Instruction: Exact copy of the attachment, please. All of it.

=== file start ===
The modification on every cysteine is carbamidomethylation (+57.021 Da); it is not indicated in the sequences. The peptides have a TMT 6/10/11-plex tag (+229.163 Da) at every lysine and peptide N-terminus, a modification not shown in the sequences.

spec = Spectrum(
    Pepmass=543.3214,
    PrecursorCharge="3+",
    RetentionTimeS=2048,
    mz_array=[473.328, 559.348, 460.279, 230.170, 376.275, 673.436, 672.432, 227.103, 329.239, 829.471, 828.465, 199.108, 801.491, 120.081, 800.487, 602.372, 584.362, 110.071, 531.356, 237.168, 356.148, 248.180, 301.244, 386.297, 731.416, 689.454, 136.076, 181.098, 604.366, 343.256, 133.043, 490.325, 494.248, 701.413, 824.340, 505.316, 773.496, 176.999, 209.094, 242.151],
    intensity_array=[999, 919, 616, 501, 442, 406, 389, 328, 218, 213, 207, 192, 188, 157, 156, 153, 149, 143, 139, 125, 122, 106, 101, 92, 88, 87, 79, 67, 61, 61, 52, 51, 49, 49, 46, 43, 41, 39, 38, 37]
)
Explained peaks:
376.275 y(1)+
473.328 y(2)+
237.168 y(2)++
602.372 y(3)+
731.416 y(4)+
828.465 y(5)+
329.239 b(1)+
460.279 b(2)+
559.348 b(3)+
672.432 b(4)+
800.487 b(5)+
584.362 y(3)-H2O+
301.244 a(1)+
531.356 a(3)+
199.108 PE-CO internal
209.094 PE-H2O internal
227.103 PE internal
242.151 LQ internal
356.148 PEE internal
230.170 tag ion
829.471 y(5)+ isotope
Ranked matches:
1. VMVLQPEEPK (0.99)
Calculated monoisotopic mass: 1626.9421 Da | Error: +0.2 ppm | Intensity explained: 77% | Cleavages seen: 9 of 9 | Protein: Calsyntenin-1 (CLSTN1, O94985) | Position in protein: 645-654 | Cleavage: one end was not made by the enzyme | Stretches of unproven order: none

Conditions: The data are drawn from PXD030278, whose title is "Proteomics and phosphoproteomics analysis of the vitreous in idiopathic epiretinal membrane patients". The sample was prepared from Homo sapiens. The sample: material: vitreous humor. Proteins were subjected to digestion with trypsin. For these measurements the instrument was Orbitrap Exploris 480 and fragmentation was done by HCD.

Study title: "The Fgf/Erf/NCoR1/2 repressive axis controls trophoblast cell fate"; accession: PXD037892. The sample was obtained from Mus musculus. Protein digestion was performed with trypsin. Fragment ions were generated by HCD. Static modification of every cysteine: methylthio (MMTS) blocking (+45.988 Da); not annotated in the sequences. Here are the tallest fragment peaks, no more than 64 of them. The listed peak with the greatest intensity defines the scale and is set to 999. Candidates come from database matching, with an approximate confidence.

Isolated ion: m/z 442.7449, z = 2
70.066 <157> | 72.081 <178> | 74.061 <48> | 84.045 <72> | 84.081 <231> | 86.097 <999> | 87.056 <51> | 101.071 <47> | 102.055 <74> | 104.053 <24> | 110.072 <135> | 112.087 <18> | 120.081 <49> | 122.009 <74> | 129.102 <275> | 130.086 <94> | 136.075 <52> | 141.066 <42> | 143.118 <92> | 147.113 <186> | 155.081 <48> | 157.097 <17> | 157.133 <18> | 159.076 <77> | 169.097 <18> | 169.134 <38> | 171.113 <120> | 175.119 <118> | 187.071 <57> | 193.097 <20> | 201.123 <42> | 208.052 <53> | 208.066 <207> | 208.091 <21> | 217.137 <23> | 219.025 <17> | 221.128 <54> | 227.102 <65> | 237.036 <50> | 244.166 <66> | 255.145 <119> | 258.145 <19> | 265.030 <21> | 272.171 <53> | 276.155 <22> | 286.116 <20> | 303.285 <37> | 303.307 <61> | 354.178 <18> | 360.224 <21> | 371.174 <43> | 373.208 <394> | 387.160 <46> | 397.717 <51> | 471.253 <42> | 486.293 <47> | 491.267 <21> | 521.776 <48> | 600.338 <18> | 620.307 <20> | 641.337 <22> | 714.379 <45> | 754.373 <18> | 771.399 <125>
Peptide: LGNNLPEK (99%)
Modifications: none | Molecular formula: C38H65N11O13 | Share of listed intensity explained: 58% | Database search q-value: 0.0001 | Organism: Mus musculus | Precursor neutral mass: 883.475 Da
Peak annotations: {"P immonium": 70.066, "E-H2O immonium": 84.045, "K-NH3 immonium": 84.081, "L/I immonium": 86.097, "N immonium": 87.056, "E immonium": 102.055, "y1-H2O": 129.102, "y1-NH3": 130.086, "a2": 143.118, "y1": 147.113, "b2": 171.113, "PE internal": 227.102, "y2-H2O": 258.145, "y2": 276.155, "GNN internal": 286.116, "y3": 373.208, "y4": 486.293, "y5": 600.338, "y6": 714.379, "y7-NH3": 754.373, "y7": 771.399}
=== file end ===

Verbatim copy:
The modification on every cysteine is carbamidomethylation (+57.021 Da); it is not indicated in the sequences. The peptides have a TMT 6/10/11-plex tag (+229.163 Da) at every lysine and peptide N-terminus, a modification not shown in the sequences.

spec = Spectrum(
    Pepmass=543.3214,
    PrecursorCharge="3+",
    RetentionTimeS=2048,
    mz_array=[473.328, 559.348, 460.279, 230.170, 376.275, 673.436, 672.432, 227.103, 329.239, 829.471, 828.465, 199.108, 801.491, 120.081, 800.487, 602.372, 584.362, 110.071, 531.356, 237.168, 356.148, 248.180, 301.244, 386.297, 731.416, 689.454, 136.076, 181.098, 604.366, 343.256, 133.043, 490.325, 494.248, 701.413, 824.340, 505.316, 773.496, 176.999, 209.094, 242.151],
    intensity_array=[999, 919, 616, 501, 442, 406, 389, 328, 218, 213, 207, 192, 188, 157, 156, 153, 149, 143, 139, 125, 122, 106, 101, 92, 88, 87, 79, 67, 61, 61, 52, 51, 49, 49, 46, 43, 41, 39, 38, 37]
)
Explained peaks:
376.275 y(1)+
473.328 y(2)+
237.168 y(2)++
602.372 y(3)+
731.416 y(4)+
828.465 y(5)+
329.239 b(1)+
460.279 b(2)+
559.348 b(3)+
672.432 b(4)+
800.487 b(5)+
584.362 y(3)-H2O+
301.244 a(1)+
531.356 a(3)+
199.108 PE-CO internal
209.094 PE-H2O internal
227.103 PE internal
242.151 LQ internal
356.148 PEE internal
230.170 tag ion
829.471 y(5)+ isotope
Ranked matches:
1. VMVLQPEEPK (0.99)
Calculated monoisotopic mass: 1626.9421 Da | Error: +0.2 ppm | Intensity explained: 77% | Cleavages seen: 9 of 9 | Protein: Calsyntenin-1 (CLSTN1, O94985) | Position in protein: 645-654 | Cleavage: one end was not made by the enzyme | Stretches of unproven order: none

Conditions: The data are drawn from PXD030278, whose title is "Proteomics and phosphoproteomics analysis of the vitreous in idiopathic epiretinal membrane patients". The sample was prepared from Homo sapiens. The sample: material: vitreous humor. Proteins were subjected to digestion with trypsin. For these measurements the instrument was Orbitrap Exploris 480 and fragmentation was done by HCD.

Study title: "The Fgf/Erf/NCoR1/2 repressive axis controls trophoblast cell fate"; accession: PXD037892. The sample was obtained from Mus musculus. Protein digestion was performed with trypsin. Fragment ions were generated by HCD. Static modification of every cysteine: methylthio (MMTS) blocking (+45.988 Da); not annotated in the sequences. Here are the tallest fragment peaks, no more than 64 of them. The listed peak with the greatest intensity defines the scale and is set to 999. Candidates come from database matching, with an approximate confidence.

Isolated ion: m/z 442.7449, z = 2
70.066 <157> | 72.081 <178> | 74.061 <48> | 84.045 <72> | 84.081 <231> | 86.097 <999> | 87.056 <51> | 101.071 <47> | 102.055 <74> | 104.053 <24> | 110.072 <135> | 112.087 <18> | 120.081 <49> | 122.009 <74> | 129.102 <275> | 130.086 <94> | 136.075 <52> | 141.066 <42> | 143.118 <92> | 147.113 <186> | 155.081 <48> | 157.097 <17> | 157.133 <18> | 159.076 <77> | 169.097 <18> | 169.134 <38> | 171.113 <120> | 175.119 <118> | 187.071 <57> | 193.097 <20> | 201.123 <42> | 208.052 <53> | 208.066 <207> | 208.091 <21> | 217.137 <23> | 219.025 <17> | 221.128 <54> | 227.102 <65> | 237.036 <50> | 244.166 <66> | 255.145 <119> | 258.145 <19> | 265.030 <21> | 272.171 <53> | 276.155 <22> | 286.116 <20> | 303.285 <37> | 303.307 <61> | 354.178 <18> | 360.224 <21> | 371.174 <43> | 373.208 <394> | 387.160 <46> | 397.717 <51> | 471.253 <42> | 486.293 <47> | 491.267 <21> | 521.776 <48> | 600.338 <18> | 620.307 <20> | 641.337 <22> | 714.379 <45> | 754.373 <18> | 771.399 <125>
Peptide: LGNNLPEK (99%)
Modifications: none | Molecular formula: C38H65N11O13 | Share of listed intensity explained: 58% | Database search q-value: 0.0001 | Organism: Mus musculus | Precursor neutral mass: 883.475 Da
Peak annotations: {"P immonium": 70.066, "E-H2O immonium": 84.045, "K-NH3 immonium": 84.081, "L/I immonium": 86.097, "N immonium": 87.056, "E immonium": 102.055, "y1-H2O": 129.102, "y1-NH3": 130.086, "a2": 143.118, "y1": 147.113, "b2": 171.113, "PE internal": 227.102, "y2-H2O": 258.145, "y2": 276.155, "GNN internal": 286.116, "y3": 373.208, "y4": 486.293, "y5": 600.338, "y6": 714.379, "y7-NH3": 754.373, "y7": 771.399}